The attacker is trying to make the website look and feel like a secure website, but in reality is trying to harvest more information from users that can be used in impersonating the user within other websites.

Step 3: Stealing the Credentials in this Phishing Attack

After clicking on “Continue,” the user is redirected to a page that requires the entering of “Billing Details.”

The objective here is very simple: after the user goes through all those initial stages, they fill out simple credit card details.

simple credit card details.

For example:

We then clicked  on the “continue” button and were redirected to this page, with the words “Processing.”

After a few seconds, we were redirected to another page confirming that the process was completed and our identity was confirmed – and typical in these types of spoofing attempts, we were ultimately redirected to the real Vodafone website.

Phishing Attack Recommendations.

As we’ve shown, attackers use URLs that are very similar to real domains and pay attention to the little details such as favicons and website security certificates.  All of this means that users have to be super vigilant – a difficult task given today’s hectic schedules. So remember:

  1. When it comes to email security, always check the display name and the sender’s email address. Changing the display name is very common, so validate the email address as well, to decrease the chance of a successful spoofing attempt.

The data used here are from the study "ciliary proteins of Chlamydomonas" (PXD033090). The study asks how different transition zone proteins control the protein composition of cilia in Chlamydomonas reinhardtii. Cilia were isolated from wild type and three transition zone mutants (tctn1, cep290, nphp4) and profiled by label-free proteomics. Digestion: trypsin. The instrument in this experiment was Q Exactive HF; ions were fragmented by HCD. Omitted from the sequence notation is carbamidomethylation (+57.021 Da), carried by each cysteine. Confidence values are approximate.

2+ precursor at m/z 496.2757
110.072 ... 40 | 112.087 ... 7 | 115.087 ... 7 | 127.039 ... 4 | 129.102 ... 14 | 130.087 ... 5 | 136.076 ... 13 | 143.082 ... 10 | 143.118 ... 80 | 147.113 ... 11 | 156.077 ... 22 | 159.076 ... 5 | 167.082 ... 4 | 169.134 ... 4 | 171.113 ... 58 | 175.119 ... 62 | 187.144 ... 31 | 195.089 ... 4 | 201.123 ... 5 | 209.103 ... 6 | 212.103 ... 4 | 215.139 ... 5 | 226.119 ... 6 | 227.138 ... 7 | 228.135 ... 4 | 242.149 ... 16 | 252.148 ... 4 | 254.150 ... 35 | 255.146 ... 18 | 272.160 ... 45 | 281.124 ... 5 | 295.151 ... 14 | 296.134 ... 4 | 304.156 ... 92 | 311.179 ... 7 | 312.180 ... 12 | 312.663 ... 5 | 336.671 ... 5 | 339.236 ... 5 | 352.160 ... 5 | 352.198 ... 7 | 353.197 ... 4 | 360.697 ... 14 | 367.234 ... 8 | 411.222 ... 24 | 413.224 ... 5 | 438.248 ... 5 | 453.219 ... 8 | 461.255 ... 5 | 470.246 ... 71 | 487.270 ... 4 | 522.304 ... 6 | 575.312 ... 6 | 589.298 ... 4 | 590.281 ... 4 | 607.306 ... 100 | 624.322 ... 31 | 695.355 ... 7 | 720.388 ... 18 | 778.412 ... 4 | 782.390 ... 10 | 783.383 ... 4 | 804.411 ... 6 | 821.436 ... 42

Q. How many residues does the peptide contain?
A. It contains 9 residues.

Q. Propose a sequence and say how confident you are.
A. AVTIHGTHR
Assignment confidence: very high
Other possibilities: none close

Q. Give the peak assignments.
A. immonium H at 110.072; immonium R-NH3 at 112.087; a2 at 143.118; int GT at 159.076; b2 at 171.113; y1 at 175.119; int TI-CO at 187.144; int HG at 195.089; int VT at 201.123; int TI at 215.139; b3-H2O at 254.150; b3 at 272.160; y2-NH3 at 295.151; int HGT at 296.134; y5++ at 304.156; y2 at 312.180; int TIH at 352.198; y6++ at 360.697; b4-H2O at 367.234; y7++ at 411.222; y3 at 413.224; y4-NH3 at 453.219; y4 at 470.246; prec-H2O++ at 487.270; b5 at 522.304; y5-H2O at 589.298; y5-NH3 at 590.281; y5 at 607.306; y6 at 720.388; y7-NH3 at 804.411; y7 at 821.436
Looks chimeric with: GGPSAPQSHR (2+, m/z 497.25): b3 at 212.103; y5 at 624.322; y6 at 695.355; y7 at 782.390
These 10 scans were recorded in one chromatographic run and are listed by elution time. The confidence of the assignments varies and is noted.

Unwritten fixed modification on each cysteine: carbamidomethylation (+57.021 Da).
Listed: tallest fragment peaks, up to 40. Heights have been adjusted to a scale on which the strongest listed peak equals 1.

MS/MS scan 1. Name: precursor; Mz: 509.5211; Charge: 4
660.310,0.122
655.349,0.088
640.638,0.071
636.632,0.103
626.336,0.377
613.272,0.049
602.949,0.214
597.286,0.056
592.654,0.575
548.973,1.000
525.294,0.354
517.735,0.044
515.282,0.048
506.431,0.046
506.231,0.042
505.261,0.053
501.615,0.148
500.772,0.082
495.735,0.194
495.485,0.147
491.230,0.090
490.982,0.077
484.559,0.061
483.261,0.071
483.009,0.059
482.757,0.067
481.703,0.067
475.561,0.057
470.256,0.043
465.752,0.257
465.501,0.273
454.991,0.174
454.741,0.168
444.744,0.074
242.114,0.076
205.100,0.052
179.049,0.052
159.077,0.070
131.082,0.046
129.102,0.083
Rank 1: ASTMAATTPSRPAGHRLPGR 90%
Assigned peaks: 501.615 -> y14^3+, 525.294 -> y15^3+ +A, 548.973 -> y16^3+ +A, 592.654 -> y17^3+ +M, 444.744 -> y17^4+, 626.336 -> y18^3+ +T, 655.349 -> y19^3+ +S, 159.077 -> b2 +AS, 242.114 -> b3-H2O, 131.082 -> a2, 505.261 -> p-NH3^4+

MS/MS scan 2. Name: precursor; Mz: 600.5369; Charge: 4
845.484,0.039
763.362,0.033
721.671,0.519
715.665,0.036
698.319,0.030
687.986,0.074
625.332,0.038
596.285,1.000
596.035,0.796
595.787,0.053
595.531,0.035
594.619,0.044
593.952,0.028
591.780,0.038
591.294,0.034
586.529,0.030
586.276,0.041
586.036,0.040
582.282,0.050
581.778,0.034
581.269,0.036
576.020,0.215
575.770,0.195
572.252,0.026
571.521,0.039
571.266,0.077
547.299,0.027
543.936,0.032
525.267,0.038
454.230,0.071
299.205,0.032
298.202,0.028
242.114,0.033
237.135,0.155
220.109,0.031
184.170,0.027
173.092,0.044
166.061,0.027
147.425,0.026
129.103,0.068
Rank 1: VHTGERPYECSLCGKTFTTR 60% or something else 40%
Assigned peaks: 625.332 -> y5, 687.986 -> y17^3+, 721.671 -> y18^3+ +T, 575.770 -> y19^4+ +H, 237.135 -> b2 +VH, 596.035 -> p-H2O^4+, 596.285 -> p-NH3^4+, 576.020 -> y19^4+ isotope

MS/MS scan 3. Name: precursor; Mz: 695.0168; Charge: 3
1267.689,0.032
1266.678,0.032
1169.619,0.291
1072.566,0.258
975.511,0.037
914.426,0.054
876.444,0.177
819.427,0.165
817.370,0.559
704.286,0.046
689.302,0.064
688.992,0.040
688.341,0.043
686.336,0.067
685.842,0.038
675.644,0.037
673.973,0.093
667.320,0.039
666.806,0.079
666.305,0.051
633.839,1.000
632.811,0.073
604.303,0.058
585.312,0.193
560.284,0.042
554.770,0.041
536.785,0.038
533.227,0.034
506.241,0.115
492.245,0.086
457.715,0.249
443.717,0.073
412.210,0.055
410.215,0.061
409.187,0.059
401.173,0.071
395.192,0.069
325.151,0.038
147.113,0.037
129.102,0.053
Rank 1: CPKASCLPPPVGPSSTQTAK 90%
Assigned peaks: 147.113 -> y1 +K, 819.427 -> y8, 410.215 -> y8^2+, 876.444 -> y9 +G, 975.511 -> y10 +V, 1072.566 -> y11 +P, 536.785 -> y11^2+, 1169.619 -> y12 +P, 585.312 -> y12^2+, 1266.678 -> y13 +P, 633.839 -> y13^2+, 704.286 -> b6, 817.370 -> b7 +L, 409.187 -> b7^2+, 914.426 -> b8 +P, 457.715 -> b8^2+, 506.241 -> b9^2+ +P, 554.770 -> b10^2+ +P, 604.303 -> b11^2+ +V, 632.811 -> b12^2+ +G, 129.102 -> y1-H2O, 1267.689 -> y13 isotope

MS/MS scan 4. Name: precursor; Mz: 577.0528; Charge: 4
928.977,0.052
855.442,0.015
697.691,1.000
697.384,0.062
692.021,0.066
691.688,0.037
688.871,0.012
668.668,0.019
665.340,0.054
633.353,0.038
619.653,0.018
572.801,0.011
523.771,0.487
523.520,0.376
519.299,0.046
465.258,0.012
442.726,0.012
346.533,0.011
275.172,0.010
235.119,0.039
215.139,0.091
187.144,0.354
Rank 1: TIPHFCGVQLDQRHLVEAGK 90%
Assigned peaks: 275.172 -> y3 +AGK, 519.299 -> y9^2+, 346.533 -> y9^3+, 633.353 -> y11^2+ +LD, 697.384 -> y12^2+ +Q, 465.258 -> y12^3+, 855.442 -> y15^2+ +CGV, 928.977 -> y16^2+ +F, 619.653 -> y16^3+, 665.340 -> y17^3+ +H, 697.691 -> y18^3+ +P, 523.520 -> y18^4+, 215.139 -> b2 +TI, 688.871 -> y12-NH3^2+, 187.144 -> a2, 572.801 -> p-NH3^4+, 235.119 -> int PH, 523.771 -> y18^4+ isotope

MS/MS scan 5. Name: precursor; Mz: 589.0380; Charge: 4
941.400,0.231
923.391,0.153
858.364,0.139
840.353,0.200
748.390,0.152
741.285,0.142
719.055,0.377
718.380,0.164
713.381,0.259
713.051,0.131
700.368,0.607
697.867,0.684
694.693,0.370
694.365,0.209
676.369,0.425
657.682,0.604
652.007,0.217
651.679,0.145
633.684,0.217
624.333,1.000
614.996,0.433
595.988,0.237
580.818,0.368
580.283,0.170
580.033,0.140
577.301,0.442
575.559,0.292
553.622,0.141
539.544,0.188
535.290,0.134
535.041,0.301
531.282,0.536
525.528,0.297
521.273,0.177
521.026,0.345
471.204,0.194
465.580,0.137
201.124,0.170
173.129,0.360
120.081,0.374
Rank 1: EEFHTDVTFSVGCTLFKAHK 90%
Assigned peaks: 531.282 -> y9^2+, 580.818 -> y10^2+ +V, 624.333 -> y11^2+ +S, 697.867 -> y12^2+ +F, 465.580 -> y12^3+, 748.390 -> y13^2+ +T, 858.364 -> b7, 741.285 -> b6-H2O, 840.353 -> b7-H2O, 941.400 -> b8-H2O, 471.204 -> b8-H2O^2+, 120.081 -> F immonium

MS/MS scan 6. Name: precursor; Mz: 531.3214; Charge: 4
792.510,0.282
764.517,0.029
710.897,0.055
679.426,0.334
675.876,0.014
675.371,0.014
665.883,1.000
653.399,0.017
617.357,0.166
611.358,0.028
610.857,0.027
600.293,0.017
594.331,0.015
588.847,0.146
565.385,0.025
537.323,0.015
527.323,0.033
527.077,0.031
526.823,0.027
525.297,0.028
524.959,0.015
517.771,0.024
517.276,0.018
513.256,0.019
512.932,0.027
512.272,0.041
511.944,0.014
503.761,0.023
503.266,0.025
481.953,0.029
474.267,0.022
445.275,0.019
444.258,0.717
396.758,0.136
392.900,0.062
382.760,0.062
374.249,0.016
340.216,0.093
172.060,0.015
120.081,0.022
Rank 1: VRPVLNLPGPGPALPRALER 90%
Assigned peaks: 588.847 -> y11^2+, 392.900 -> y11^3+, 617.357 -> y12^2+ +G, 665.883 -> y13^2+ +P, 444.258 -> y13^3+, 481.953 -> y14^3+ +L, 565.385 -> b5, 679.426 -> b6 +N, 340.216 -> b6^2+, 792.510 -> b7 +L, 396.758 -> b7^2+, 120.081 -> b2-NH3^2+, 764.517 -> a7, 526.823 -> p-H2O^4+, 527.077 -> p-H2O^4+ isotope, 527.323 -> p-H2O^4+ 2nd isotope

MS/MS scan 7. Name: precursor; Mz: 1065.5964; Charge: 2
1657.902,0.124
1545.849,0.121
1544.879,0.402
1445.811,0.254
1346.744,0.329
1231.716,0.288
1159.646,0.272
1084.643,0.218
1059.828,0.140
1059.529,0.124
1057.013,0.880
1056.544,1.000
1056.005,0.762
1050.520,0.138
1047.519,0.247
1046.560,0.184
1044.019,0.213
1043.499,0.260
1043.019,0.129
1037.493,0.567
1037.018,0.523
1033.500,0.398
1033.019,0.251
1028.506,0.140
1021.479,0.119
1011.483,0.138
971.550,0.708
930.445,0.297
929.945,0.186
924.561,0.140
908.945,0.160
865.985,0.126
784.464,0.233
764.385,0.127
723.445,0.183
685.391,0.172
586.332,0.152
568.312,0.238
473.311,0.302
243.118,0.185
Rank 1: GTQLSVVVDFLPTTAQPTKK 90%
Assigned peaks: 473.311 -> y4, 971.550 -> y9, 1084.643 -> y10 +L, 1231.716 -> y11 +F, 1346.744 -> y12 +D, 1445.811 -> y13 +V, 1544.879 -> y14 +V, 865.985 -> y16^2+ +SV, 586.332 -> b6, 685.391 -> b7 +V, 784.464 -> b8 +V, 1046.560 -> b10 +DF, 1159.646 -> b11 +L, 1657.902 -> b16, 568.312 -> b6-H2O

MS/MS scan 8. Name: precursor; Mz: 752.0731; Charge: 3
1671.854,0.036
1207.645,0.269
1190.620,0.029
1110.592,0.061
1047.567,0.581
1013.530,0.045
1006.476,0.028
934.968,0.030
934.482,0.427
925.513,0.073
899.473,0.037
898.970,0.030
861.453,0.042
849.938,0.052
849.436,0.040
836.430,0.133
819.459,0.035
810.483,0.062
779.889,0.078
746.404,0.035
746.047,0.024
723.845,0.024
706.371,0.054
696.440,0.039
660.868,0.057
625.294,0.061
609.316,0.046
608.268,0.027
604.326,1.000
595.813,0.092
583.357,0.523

2. Attackers are often less concerned about being grammatically correct. Which means that typos and spelling errors are often evident in messages. Such errors in an email could be a good indication that the message is not genuine.

  3. Question the need for submitting your credit card details – in this case, there is no reason for Vodafone to require the user’s credit card details.

  4. Avoid clicking links if you are not sure about them. Even better, hover over URLs: if the alternate text does not match the display text, or if it seems strange, DO NOT click on it. If you already clicked a link from an email, inspect the website even if it seems to display non-malicious content.

  5. Before giving away details, always check if the domain is known to you and that the website is protected by SSL (HTTPS and not HTTP). Also, check the certificate of the website to see who it was issued by, as well as the date it was issued (in our case it was very recent).

  6. Not sure of the reliability of the website? Try clicking different buttons and see where they lead you. In this case, all of the other buttons on the main page simply didn’t work – not typical behavior, of course.

  7. To avoid such cases, we recommend actively logging in to the official website, and to check if your account has any outstanding payments.

  8. You can always try to enter fake details to check the website’s behavior, such as validations on invalid content, and so on. 

  9. Don’t believe everything you see; phishers are extremely good at what they do. Many malicious emails include convincing brand logos, language, and a seemingly valid email address. Be skeptical when it comes to your email messages—if it looks even remotely suspicious, do not open it.

  10. Use an advanced email security solution that scans 100% of files and URLs, and prevents malicious emails from entering your employees’ inboxes, to ensure your organization is not exposed to vulnerabilities. 

Read more about advanced Email security detection technologies to help secure your business.

Download the 2020 Gartner Email Security Market Guide.